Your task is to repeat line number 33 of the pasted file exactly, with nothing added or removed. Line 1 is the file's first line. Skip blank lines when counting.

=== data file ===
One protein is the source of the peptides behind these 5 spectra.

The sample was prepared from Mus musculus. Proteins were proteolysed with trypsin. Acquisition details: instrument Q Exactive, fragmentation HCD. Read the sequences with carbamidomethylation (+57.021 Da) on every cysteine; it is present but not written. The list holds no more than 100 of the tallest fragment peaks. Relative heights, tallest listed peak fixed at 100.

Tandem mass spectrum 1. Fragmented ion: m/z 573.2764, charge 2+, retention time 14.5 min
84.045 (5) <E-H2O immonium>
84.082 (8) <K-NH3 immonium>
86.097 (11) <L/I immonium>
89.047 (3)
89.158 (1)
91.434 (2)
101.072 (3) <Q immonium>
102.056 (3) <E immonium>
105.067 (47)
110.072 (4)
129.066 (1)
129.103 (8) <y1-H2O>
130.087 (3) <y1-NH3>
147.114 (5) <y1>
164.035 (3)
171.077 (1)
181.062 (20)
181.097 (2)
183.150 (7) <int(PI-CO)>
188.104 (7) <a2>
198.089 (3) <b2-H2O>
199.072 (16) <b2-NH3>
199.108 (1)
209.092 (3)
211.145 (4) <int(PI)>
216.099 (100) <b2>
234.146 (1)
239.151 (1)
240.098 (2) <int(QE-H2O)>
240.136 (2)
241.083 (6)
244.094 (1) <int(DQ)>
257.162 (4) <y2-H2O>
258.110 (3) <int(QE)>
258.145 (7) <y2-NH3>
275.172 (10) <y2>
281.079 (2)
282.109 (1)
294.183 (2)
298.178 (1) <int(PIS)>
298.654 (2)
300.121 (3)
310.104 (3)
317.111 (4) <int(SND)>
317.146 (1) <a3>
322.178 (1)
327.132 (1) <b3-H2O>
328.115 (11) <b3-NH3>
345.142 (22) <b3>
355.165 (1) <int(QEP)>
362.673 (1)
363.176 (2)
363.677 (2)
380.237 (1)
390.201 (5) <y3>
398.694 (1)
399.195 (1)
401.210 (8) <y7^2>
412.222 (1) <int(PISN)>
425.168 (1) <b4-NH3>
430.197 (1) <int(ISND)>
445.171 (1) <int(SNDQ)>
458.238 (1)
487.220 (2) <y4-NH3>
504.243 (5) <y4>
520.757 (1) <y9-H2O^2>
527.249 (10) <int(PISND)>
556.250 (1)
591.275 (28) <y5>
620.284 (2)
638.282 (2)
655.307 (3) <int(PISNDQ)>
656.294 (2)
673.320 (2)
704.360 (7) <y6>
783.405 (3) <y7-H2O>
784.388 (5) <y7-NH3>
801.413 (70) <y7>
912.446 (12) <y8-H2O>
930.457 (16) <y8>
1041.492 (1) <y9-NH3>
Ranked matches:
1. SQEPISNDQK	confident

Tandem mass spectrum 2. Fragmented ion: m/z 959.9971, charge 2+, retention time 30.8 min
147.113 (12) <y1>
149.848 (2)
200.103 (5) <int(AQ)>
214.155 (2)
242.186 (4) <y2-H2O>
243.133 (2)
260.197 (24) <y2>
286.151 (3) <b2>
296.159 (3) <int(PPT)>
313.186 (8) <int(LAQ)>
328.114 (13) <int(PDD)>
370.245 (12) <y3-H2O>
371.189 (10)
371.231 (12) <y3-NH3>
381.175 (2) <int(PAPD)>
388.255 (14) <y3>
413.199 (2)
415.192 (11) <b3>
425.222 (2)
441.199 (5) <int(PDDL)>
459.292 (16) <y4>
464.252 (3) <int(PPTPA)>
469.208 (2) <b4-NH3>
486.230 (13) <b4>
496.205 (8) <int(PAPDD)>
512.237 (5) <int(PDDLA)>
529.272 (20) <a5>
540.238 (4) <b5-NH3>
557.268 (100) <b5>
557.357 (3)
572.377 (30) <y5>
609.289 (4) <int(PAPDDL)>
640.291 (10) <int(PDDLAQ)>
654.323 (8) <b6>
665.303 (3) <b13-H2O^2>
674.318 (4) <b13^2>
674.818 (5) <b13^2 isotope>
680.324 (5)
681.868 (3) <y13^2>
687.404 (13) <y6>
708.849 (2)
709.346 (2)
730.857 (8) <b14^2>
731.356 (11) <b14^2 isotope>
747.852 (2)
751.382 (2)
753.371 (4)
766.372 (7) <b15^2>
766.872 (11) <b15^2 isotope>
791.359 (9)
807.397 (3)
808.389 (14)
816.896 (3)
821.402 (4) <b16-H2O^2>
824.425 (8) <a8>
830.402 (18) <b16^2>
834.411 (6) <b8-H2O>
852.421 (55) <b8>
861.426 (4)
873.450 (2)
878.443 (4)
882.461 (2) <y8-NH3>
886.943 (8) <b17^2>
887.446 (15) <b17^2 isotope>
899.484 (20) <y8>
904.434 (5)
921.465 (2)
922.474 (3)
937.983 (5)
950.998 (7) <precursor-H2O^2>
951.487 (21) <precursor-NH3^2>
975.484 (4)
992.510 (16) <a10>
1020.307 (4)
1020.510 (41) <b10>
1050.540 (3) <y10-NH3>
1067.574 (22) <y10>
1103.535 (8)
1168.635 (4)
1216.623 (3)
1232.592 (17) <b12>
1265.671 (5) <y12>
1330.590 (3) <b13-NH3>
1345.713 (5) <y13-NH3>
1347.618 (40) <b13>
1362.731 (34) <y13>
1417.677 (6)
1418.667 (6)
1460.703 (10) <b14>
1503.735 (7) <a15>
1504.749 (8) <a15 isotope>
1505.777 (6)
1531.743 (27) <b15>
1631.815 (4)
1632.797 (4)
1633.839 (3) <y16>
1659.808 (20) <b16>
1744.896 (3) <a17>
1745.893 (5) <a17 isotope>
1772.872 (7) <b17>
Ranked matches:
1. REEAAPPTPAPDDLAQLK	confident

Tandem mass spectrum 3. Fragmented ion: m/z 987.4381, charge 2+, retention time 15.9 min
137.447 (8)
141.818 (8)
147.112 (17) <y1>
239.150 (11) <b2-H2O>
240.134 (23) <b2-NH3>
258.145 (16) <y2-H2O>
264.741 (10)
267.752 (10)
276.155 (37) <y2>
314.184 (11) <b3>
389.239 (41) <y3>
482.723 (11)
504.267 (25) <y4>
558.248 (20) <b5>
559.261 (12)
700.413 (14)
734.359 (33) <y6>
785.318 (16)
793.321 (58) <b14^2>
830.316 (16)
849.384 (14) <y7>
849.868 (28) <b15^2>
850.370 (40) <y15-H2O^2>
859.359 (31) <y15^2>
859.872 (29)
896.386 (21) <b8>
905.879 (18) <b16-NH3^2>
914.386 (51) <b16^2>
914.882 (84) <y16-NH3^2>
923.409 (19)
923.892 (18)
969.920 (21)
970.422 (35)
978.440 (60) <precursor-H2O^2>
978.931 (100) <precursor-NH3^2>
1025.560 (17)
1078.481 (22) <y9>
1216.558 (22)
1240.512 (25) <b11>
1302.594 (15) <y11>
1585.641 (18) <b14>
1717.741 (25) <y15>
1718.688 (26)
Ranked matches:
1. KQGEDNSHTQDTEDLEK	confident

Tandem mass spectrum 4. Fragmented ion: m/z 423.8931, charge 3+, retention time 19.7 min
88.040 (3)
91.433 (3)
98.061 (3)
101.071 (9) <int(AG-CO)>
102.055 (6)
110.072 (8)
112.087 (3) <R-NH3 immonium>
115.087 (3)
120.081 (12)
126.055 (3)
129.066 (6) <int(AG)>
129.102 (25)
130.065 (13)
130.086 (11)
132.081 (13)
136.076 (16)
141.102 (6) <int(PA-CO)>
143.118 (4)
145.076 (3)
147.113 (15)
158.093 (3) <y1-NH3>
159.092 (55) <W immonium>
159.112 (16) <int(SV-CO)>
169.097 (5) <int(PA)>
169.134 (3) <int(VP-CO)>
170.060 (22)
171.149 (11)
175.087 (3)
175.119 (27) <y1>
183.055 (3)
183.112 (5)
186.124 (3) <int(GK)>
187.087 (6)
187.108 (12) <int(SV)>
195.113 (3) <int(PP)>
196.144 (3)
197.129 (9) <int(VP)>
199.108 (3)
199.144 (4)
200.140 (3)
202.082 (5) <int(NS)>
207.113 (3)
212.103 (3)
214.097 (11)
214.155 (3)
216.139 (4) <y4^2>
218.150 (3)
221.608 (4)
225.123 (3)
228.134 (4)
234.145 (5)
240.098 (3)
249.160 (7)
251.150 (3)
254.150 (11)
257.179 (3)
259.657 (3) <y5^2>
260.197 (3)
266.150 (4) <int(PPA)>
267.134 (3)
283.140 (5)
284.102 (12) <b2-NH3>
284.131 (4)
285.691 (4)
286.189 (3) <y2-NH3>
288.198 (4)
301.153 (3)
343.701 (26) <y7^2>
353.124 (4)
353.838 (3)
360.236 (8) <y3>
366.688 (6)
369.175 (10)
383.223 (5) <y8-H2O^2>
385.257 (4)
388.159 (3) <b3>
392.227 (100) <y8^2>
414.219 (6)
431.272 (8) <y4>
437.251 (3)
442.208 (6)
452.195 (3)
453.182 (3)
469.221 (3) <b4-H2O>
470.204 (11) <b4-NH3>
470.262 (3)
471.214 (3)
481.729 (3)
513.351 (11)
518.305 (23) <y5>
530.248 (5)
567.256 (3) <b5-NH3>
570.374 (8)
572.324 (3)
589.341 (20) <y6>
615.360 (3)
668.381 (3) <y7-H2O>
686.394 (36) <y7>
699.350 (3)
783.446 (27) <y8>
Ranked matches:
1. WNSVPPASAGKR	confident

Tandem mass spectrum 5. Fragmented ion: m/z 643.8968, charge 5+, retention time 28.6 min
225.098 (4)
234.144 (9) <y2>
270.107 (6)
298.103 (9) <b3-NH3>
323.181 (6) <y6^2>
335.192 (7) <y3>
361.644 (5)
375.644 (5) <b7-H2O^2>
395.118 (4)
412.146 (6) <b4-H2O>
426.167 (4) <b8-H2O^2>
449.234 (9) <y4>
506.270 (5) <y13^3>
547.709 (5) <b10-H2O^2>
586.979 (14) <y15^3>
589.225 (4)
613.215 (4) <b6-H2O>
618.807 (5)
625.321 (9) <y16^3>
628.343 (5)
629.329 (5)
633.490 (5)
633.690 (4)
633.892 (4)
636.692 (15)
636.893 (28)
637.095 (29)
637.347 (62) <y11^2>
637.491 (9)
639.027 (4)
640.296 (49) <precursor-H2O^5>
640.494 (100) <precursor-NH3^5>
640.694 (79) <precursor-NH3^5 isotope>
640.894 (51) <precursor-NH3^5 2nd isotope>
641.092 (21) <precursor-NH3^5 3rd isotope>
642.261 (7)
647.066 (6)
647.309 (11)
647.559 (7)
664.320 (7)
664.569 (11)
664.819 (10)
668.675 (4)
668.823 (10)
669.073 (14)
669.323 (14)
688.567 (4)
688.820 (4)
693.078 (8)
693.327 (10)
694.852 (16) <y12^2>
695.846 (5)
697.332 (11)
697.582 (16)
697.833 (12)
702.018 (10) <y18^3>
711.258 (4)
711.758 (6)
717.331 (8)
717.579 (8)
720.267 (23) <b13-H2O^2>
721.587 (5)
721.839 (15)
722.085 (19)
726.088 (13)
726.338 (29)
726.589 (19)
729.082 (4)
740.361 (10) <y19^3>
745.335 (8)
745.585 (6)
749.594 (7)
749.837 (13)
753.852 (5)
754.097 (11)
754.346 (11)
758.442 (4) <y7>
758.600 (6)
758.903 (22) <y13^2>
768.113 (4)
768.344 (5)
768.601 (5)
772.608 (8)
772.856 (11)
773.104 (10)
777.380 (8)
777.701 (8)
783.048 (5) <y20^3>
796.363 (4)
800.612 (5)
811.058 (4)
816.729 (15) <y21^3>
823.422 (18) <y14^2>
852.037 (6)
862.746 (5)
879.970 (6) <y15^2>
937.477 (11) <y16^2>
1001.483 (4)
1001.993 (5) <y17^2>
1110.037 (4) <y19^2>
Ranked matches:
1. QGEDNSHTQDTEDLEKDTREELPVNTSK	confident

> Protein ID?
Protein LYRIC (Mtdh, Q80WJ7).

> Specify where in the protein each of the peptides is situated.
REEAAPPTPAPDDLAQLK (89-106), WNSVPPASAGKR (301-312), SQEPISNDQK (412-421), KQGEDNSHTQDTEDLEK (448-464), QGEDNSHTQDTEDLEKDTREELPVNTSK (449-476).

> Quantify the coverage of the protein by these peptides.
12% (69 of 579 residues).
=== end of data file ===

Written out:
240.136 (2)